It’s no secret that TikTok’s popularity has skyrocketed over the past couple of years. It’s a fun entertainment app with a fast-paced format that keeps users engaged for hours on end. Users of the app fondly refer to what type of videos appear on their For You Page as their “side” of TikTok: food TikTok, art TikTok, FrogTok — just to name a few.
Well, I, along with millions of others, am on the medical side of TikTok. When I first joined the app, I saw a few doctors on my For You Page, and I quickly followed them when I realized how much new information I could learn from their videos. Their content was informative (did anyone else learn more useful sex ed from TikTok gynecologists than they did in high school?) and just as entertaining as non-medical videos.
TikTok provides doctors with a far-reaching platform, which can help to democratize health care. “It’s a way to reach people and get them information that’s actually accurate,” according to Dr. Brittany Craiglow ’04 MED ’09, a board-certified dermatologist and graduate of the Yale School of Medicine. Dr. Craiglow creates a mix of content on TikTok, covering topics from general skincare tips to signs of melanoma. One of her most viewed TikToks is an informational video about two practices that harm skin health — smoking and indoor tanning. Videos like this are contributing to a positive movement in the health care industry. For so long, it has been the responsibility of the patient to know when they need health care and to then seek out a health care provider. Now, that system is being turned on its head. TikTok is highly accessible, and videos like this educate people who may not have even realized that they needed this information.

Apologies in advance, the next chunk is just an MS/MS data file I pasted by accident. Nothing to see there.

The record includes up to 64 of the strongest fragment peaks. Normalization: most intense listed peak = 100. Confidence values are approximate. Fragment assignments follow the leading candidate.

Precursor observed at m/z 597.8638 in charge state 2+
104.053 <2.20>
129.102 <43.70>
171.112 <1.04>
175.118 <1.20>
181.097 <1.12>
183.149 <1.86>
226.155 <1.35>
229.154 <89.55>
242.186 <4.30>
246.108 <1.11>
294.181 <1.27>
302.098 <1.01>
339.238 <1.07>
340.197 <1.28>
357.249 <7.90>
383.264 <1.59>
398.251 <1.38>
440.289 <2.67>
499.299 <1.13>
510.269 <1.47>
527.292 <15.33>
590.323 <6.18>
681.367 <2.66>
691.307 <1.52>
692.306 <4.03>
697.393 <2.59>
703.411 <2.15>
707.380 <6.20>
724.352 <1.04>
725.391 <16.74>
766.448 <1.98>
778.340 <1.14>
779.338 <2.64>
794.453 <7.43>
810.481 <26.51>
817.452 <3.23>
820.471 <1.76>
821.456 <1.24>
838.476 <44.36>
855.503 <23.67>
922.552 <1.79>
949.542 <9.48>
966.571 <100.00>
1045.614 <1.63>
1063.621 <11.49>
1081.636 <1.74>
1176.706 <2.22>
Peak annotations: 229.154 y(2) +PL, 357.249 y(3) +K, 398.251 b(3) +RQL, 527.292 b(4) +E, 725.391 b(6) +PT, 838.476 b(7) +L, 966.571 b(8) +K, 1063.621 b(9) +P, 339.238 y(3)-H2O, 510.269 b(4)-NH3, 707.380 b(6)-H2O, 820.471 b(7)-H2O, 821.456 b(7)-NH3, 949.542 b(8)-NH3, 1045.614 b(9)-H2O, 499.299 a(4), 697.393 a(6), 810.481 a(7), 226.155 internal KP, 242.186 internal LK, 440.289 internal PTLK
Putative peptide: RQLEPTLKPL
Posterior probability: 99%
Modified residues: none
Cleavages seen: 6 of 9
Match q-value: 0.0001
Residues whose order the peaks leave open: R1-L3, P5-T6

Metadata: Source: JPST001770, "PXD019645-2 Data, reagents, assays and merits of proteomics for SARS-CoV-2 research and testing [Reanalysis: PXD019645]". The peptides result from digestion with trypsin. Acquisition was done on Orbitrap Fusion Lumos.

However, I began to question the medical side of TikTok when I saw a video of my own dentist pop up on my feed. I was stunned. This is the man who puts his hands in my mouth and tells me that I do a great job flossing. Seeing a video of him making jokes about how he has to change his vocabulary to talk to his Gen Z patients was unsettling. I felt like some line had been crossed, like I’d seen something that I shouldn’t have. It made me realize that all of these doctors I watch on TikTok aren’t public figures. They’re not social media influencers. They’re real doctors with real patients.
In the medical community, there have always been guidelines, spoken and unspoken, about how doctors are supposed to conduct themselves, ranging from the general disapproval of visible tattoos to concrete rules laid out by HIPAA. With the movement of medical professionals onto TikTok, though, it appears that some of these guidelines are shifting. As a result, patient-provider relationships are changing as well.
“Throughout training we are often advised to conduct ourselves in such a manner that if a patient saw you in public they wouldn’t be uncomfortable or lose trust in your expertise,” said Dr. Tessa Commers, a board-certified pediatrician with over a million followers on TikTok. As she describes in her TikTok bio, she uses the app for “promoting teen body awareness, being real abt self-love & safe sex.” She feels proud of the content she’s shared on TikTok, and thinks any of her patients and their parents could comfortably watch her videos — and they have. In fact, her most positive feedback comes from parents, who often use her videos as a way to broach uncomfortable subjects with their kids.